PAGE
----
Making the Triangle among the first regions in country not just to have gigabit ethernet to the home, but to have competition for it, is critical. MCNC works hard to address issues of the digital divide by getting fiber into rural areas. The organization also says it’s critical to make that fiber available to service providers and institutions like healthcare and education.

“We deployed more than we need for our purposes, so making it available for residential access through service providers makes for a better business case in less dense areas,” Johnson continued. “We’re anxious to see things progress in the Triangle and across the state as well because improved fiber access helps to make for better competition in smaller communities. Big service providers only touch a national footprint. Outside of Raleigh and Charlotte, where big providers put their footprints, we make it less expensive to increase residential fiber access.”

From greatest tobacco market to NC’s first gigabit city

Will Aycock is the Greenlight operations manager for the City of Wilson. He was unique on the panel in speaking to how fiber transforms the community – and he brought many examples of how high speed has changed the face of his town.

“When you open up communications inside the business community with data transfers at full available capacity, businesses can grow and be more effective. They pay for one level of service, but often get the higher speed, allowing professionals like radiologists to work from home effectively,” Aycock offered.

ExodusFX, a video and special effects company that as done work on films like “Captain America,” recently relocated from Los Angeles to Wilson, because they can, it seems. And this obviously demonstrates the power of fiber’s transformation capabilities, moving a city from tobacco to film.

“We’re replacing the public infrastructure, so the delivery of public services has changed,” said Aycock. “When I came on board 15 years ago, part of my IT job was to go from firehouse to firehouse with data disks to update first responder information. Now, with fiber, we update remotely in real time. This is a positive move for public safety.”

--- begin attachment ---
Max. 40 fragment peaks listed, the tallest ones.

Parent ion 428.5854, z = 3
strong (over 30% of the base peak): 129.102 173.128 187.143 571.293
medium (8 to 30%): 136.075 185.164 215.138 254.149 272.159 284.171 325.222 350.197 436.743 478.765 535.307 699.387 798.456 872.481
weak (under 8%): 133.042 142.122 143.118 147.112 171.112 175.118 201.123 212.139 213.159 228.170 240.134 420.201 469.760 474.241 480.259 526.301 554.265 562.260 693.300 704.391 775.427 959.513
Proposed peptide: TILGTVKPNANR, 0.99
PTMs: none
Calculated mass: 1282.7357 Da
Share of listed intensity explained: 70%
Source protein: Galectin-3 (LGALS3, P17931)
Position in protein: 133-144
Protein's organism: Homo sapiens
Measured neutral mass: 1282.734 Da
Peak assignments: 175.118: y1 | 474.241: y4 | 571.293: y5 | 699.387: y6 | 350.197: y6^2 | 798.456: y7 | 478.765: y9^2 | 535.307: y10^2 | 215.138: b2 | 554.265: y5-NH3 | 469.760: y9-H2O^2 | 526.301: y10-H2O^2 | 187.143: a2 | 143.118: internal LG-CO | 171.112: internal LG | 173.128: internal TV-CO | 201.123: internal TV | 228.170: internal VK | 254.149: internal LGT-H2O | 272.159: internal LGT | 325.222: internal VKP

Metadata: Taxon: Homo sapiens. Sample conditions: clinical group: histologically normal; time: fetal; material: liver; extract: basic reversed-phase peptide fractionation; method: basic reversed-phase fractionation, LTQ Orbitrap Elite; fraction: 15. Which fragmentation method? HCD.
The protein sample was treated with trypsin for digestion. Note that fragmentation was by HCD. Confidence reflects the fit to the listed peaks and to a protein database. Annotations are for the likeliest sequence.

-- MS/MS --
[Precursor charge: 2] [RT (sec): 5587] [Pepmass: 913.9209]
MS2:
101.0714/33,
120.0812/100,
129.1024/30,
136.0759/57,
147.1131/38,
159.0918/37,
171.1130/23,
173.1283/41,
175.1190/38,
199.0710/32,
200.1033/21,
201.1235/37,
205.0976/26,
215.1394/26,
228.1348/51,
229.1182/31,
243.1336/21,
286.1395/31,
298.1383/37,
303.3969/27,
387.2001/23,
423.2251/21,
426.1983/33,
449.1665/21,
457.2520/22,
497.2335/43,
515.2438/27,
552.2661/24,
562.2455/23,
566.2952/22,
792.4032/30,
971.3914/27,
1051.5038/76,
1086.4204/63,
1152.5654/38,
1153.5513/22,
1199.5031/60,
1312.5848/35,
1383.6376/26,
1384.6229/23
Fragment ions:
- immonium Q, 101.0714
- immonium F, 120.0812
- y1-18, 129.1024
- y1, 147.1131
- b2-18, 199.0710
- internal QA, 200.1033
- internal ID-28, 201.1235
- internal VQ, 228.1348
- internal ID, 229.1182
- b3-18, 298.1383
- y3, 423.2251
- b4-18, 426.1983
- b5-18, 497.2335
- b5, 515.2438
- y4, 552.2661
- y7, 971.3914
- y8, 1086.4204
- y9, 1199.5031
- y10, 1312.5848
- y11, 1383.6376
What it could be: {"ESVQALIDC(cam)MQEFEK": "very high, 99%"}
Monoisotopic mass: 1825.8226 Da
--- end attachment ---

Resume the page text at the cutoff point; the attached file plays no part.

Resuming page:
From the Outer Banks to the Aleutians

NeoNova, formerly a division of NorTel, is a fast-growing cloud service provider to the broadband service providers. Broadband is important, says CEO Ray Carey, but it’s only as important as what you do with it.

“Cloud services is essentially what drives a lot of broadband necessity,” said Carey. “Our clients are in 42 states, from the Aleutian Islands to Key West, from Southern California to New Hampshire – and even to the Outer Banks.”

NeoNova works primarily with rural service providers. Perhaps this is what led them to recently be purchased by their customers. This not-for-profit is now owned by 1,500 rural electric utility and telephone companies, helping fulfill the mission to bring fiber connectivity to the rest of the state and the rest of rural North America.

“Where does your food, your energy, your military come from?” Cary asked. “Rural America. That means there’s a huge need to make sure that, even if it breaks the bank, we are not leaving people behind.”

This is especially important for education, he suggests, stating that it’s “one thing to get (fiber) there, another to get utilization rate where it needs to be.”

Overall, the panel emphasized the importance of bringing the next-gen infrastructure to all communities. Its evolution has led to more widespread awareness of its importance, and the panel encouraged every community to develop a strategy.

Now Durham County can begin to prepare for its impact with Frontier’s upcoming Oct. 23 announcement.